But here’s the critical piece: we must love in a way that embodies compassion and not judgement. “God did not send the Son into the world to judge the world, but that the world might be saved through him.” John 3: 17. Saving; not judging. If we walk in Jesus’ way, we are here to participate in Jesus’ salvific work. Saving, not judging. Judging isn’t our job, but we just keep on doing it…why? Well, because it’s EASY and FUN.
Judging is just so much more fun. I can judge someone on how they are dressed, or the way they speak, or the bumper stickers on their car. I can judge them by what they have in their grocery cart or by the broccoli in their teeth! I can put someone else down and feel better about myself. Judging is fun. Judging is entertaining, and really no work at all. Saving? Saving is work. Just ask Jesus. And do not think I am referring only to the way he lived his life. Yes, we look to the cross, and to his execution by an unjust system, but we are kidding ourselves if we think his living, his life choices were any less sacrificial than his dying. I would guess that most of you would sacrifice your life for a loved one. You would willingly die to save a child, a spouse, a parent. We would be willing to die, but are we willing to live in the way of Jesus?
I believe the living is harder than the dying.
Jesus met with the religious leader, Nicodemus, in the darkness, and spoke the words we heard read today. He met with Nicodemus in the darkness, much like the dark security of the womb. He met with him there and invited him to be born into a new way of living, a way of living which would be more challenging than any he had ever known.
Some people will tell you that being born anew, born again, is about pointing to one particular date, time and place when you made a commitment to follow Jesus. There is nothing wrong with that, but that is an oversimplification. For one thing, we don’t birth ourselves. We are birthed by a laboring mother. Our laboring God births us into new life, an on-going, never ending process.
Being born requires leaving one environment, the womb, with its safety and warmth, and utter dependence, and entering a bright and dangerous environment. In the womb the growing infant’s only job is to receive nourishment. With our birth, we are transformed: no longer only recipients, but also givers. Not just givers, but co-laborers with God in birthing a new world, in loving a world into redemption.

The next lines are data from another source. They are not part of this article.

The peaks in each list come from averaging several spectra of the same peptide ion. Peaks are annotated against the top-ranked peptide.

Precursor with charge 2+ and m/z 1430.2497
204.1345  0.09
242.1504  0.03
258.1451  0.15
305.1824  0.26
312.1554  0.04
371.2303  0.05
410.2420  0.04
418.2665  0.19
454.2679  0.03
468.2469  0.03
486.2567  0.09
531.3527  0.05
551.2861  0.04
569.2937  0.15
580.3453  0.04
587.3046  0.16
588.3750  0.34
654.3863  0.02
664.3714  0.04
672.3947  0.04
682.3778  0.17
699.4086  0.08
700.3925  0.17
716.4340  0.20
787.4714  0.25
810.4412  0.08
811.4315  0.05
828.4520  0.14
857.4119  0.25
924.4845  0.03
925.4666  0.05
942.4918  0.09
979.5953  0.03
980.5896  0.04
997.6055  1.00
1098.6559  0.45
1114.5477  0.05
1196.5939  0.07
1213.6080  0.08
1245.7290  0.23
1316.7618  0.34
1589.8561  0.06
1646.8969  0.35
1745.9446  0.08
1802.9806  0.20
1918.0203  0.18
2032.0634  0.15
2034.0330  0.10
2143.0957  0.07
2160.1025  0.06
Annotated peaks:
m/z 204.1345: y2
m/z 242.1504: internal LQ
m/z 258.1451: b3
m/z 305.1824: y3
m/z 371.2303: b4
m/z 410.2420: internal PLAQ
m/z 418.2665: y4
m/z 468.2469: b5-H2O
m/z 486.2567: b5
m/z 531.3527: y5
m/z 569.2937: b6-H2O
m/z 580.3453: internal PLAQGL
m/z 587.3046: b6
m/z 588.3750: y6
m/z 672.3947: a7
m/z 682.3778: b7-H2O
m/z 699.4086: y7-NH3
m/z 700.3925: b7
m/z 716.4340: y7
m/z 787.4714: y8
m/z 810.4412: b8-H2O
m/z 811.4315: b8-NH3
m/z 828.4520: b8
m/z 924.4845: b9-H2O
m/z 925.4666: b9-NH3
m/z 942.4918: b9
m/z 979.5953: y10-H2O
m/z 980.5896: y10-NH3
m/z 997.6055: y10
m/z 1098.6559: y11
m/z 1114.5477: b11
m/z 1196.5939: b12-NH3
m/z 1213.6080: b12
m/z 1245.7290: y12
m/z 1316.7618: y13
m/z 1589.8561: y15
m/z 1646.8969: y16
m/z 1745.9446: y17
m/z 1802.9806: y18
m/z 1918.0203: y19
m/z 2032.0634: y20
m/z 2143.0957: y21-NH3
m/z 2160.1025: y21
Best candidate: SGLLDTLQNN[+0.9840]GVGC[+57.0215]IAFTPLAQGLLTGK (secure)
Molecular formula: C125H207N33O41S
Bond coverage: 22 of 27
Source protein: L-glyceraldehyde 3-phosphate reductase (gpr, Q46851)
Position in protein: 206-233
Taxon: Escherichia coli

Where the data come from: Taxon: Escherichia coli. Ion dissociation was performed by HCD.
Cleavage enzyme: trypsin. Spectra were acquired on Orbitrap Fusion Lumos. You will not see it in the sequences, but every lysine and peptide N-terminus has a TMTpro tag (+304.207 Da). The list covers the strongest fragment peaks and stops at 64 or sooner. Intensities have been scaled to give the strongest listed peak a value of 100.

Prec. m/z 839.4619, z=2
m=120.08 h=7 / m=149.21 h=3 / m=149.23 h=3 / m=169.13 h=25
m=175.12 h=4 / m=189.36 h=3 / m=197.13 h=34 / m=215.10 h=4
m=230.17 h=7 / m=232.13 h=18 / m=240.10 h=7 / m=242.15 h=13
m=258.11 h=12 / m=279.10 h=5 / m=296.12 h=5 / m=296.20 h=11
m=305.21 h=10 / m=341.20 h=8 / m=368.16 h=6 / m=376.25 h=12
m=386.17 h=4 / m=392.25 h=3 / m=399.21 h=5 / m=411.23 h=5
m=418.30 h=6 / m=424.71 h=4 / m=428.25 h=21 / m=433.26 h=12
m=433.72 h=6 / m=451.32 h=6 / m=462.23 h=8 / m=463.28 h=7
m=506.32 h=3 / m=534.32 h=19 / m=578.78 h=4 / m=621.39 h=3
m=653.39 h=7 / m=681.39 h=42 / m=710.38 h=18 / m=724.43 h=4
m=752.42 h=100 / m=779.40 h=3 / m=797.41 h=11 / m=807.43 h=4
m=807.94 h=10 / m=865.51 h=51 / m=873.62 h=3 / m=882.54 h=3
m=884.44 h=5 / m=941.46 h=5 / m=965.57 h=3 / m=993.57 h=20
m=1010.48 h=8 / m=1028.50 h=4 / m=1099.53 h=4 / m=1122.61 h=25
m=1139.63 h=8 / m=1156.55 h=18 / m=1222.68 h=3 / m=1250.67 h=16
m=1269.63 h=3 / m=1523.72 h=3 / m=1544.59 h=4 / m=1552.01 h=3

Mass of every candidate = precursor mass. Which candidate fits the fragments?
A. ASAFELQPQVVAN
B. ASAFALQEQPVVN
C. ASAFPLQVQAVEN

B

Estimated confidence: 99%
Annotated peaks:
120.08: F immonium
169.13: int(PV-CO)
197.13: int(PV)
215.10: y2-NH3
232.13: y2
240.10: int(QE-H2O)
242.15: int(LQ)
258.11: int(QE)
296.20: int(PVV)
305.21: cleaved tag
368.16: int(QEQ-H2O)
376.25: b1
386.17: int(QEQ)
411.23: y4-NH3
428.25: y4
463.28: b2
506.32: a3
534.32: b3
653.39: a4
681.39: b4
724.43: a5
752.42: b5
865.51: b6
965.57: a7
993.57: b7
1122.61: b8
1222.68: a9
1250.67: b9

Jesus hoped Nicodemus could see the world in a new way. He offered Nicodemus the possibility of being a participant in the saving work of the world, rather than the judging work. He invited Nicodemus to participate in the recovery of the world.
And from what we know, it would seem Nicodemus said “yes,” to this invitation. When Jesus is on the verge of being arrested (see John 7), it is Nicodemus who speaks out against injustice. Nicodemus says, “Our Law doesn’t judge someone without first hearing him and learning what he is doing, does it?” He speaks out, he speaks up and probably loses much of his reputation by choosing compassion over judgement. When we choose compassion over judgement, we are participants in the world’s redemption.
Nicodemus would also come to take Jesus’ body from the cross. (John 19). He would bring the spices and cloth for Jesus’ body, and would do the sacred work of carrying Jesus’ tortured body to the tomb. This was a public witness, a testimony without words.
I had to trust Liam. I had to trust that he wasn’t just trying to make fun of me. I had to approach Liam with curiosity rather than judgement (He’s just a child!). That curiosity led to my “salvation” from massive humiliation. On a much grander scale, Nicodemus approached Jesus with curiosity rather than judgement. That curiosity led him into a life of compassion. If the only good he did in his life was to care for Jesus’ wounded body, that is enough, isn’t it?
What if, we too, could live lives of curiosity instead of judgement? (Instead of criticizing that person who comes to the food pantry?) What if that curiosity brought about our redemption? What if curiosity led to compassion? What if that compassion empowered us to tend to the wounded in our midst? What if in that caring, we realized that we were caring for Christ?
Thanks be to God, who leads us into the way of life. Amen.